COVID-19 and kids… What if we cared this much about the environment?

I had a disturbing thought yesterday: what if people care more about this than the world we’re leaving for our kids because, unlike global warming, this impacts older decision makers and the economy and the lives of the elderly. I’m glad that we’re having the response that we’re having – this is, indeed, an emergency. A bipartisan one at that. Maybe we can learn from this disaster in the future and get on board with protecting our children as much as we want to protect our middle-aged and our elderly. Here’s hoping.

W.E.B. du Bois and Booker T. Washington

I am reading The Souls of Black Folk, which was published in 1903 by W.E.B. du Bois. I am learning a lot, and I am also remembering how he came across for me when I was a student learning about him when I was in fifth grade. I will share that with you now, though it is something that I won’t imagine being popular. I share in hopes that others will see the inner logic of a white child’s notion of race in middle class white suburbia in the 90’s.

In short, W.E.B. du Bois came across as radical and unapproachable – and he was undeniably himself and not to be tamed. Tamed. That is an offensive term in this context and I use it with care and share this mental experience to show how I had been socialized as a white person by the time I was 11 years old.

There was a sense that he couldn’t be managed or controlled and that he was himself and therefore dangerous for it. I wanted to ignore him – and yet I could not, no matter how hard I tried in my 11 year old mind.

“At least all black people aren’t like that,” I told myself as a student in Ms. Baldwin’s fifth grade class.

In retrospect, I think that I was threatened by his need not to be defined by mainstream society. In the same school year we learned the concept of the melting pot, – that America is a melting pot. And so perhaps it was this coming together of the melting pot ideology and W.E.B. du Bois didn’t fit into it. He didn’t want to fit into it. Having studied race since then, I think that by mainstream society I meant white culture. And perhaps the white supremacist aspects of it that I did not even know I had learned. And that my family had not consciously taught me.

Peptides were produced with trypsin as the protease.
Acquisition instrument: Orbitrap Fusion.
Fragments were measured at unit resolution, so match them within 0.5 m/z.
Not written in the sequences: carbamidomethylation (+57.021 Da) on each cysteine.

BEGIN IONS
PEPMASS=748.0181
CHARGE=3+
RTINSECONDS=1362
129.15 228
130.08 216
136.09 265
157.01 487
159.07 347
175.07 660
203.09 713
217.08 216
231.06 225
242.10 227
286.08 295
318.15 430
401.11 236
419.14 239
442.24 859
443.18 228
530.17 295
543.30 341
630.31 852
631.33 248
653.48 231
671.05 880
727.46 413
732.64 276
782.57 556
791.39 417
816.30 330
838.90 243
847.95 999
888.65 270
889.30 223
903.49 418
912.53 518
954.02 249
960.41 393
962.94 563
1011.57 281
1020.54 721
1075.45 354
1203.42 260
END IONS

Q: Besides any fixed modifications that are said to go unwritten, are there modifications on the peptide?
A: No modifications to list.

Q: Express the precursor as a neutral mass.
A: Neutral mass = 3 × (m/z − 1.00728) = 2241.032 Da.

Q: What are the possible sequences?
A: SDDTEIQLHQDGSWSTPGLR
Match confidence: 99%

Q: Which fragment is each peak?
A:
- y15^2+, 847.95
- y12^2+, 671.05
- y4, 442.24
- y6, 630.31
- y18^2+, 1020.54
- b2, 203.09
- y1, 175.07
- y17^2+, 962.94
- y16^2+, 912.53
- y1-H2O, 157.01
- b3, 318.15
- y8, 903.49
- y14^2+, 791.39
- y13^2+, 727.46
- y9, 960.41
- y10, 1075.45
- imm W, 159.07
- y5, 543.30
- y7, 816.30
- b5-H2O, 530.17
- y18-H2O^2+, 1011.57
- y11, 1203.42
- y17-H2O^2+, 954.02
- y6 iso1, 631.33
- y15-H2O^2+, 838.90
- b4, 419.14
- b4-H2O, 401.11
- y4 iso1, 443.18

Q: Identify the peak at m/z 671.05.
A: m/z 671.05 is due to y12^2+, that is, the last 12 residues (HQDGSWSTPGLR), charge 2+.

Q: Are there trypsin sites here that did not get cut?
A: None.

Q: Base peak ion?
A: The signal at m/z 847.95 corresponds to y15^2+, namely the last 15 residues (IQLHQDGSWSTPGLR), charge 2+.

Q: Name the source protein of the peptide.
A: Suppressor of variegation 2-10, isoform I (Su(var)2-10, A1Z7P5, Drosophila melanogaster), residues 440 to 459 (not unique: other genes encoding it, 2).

When I looked at Booker T. Washington I was relieved. I mattered again.

This may be upsetting to read, but it also true. That was how I experienced race as a fifth grader in “colorblind” America. And it’s why I am committed to being an anti-racist practitioner and trainer.

A Best Read of 2019: “Ethnographic Thinking: From Method to Mindset,” by Jay Hasbrouck

This book was written for business by a local author and it was at my favorite local bookstore (Three Trees Books in Seahurst, WA) and it really helped me navigate difficult conversations around race, ethnicity and organizational change in 2019 (the book itself was published in 2018).

A lot of the challenge for me over the years has been getting organizations to not only understand intellectually what their problem is – namely a lack of diversity, particularly in leadership positions – but to actually to do something about it that will make a difference. Namely, how to get people to make those qualitative changes that yield the coveted quantitative increases in the number of “diverse” folks who choose to stay once they’ve been recruited. It’s not just hiring that matters. It’s retention. It’s people’s actual quality of life and sense of belonging and contribution to the places the work, study, worship and lead.